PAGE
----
Abstract Title:

Sugar-sweetened beverages, serum uric acid, and blood pressure in adolescents.

Abstract Source:

J Pediatr. 2009 Jun;154(6):807-13. Epub 2009 Apr 17. PMID: 19375714

Abstract Author(s):

Stephanie Nguyen, Hyon K Choi, Robert H Lustig, Chi-yuan Hsu

Article Affiliation:

Department of Pediatrics, University of California San Francisco, San Francisco, CA, USA. nguyens@peds.ucsf.edu

Abstract:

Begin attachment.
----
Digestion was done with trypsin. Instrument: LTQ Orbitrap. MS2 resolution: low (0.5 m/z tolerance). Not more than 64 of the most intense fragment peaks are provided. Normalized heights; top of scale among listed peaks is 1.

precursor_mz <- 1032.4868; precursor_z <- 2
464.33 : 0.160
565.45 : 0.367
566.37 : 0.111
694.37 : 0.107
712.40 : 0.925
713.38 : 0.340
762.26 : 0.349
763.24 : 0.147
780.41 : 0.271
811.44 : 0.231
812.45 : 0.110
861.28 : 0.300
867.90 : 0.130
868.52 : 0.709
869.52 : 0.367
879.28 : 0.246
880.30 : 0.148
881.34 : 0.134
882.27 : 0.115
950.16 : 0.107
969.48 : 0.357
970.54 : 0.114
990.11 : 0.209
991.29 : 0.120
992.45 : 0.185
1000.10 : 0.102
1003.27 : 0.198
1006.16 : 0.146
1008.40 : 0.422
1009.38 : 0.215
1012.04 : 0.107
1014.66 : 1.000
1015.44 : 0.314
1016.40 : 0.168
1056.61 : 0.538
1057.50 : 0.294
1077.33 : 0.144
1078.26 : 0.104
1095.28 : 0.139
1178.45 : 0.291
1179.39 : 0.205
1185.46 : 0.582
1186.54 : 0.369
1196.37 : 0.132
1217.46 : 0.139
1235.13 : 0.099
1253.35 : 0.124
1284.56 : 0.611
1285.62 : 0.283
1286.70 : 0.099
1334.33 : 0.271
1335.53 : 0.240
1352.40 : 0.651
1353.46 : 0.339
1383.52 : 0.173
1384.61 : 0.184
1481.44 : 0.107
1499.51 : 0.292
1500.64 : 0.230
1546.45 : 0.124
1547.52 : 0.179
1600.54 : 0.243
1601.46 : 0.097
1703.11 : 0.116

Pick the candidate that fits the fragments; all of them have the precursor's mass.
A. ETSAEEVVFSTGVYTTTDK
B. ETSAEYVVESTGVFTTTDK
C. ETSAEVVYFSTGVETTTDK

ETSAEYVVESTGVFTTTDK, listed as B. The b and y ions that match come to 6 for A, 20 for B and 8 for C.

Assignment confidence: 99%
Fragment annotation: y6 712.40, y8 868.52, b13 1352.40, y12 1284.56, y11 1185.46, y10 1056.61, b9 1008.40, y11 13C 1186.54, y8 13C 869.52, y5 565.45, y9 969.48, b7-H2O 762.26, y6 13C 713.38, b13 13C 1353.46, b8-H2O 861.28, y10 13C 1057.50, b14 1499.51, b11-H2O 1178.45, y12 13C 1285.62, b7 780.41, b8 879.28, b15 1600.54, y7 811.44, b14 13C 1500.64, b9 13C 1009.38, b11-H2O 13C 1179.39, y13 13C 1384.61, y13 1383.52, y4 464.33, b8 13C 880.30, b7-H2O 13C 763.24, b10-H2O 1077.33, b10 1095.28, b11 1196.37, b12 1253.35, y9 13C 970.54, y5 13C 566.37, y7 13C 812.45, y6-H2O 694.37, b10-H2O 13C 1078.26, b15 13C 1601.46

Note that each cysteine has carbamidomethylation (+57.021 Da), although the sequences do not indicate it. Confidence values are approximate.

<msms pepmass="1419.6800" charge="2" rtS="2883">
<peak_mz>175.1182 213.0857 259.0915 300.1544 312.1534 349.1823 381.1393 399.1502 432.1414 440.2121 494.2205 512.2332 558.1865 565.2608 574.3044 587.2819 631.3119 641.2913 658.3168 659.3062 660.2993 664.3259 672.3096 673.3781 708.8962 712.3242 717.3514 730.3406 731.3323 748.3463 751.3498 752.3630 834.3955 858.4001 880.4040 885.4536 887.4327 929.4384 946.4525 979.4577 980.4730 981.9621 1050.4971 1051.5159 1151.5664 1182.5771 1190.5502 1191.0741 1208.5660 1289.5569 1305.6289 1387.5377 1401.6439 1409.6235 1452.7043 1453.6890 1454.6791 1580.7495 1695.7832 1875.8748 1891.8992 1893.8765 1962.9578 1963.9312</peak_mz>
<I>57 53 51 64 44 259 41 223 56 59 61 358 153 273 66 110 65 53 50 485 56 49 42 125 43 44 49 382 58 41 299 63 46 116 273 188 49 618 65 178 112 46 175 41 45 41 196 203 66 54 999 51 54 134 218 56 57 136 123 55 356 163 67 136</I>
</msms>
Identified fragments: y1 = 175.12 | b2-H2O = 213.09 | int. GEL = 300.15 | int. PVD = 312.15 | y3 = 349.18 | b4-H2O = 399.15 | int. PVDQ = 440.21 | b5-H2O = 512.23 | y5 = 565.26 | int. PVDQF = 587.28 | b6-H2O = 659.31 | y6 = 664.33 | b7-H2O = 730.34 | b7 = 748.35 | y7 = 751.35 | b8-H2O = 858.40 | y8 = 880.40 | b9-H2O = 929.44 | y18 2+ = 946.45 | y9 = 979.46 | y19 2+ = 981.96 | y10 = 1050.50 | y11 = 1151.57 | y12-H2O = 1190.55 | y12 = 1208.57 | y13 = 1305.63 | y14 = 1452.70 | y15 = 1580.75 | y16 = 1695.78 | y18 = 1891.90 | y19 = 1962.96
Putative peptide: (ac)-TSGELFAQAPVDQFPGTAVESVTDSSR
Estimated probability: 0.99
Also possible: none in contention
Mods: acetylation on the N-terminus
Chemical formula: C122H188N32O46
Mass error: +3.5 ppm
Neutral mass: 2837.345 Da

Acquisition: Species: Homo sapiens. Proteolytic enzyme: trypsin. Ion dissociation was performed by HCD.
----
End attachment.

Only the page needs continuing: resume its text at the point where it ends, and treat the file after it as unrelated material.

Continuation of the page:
OBJECTIVE: To evaluate whether sugar-sweetened beverage consumption, a significant source of dietary fructose, is associated with higher serum uric acid levels and blood pressure in adolescents. STUDY DESIGN: We analyzed cross-sectional data from 4867 adolescents aged 12 to 18 years in the National Health and Nutrition Examination Survey, 1999-2004. Dietary data were assessed from 24-hour dietary recall interviews. Sugar-sweetened beverages included fruit drinks, sports drinks, soda, and sweetened coffee or tea. We used multivariate linear regression to evaluate the association of sugar-sweetened beverage consumption with serum uric acid and with blood pressure. RESULTS: Adolescents who drank more sugar-sweetened beverages tended to be older and male. In the adjusted model, serum uric acid increased by 0.18 mg/dL and systolic blood pressure z-score increased by 0.17 from the lowest to the highest category of sugar-sweetened beverage consumption (P for trend, .01 and .03, respectively). CONCLUSIONS: These results from a nationally representative sample of US adolescents indicate that higher sugar-sweetened beverage consumption is associated with higher serum uric acid levels and systolic blood pressure, which may lead to downstream adverse health outcomes.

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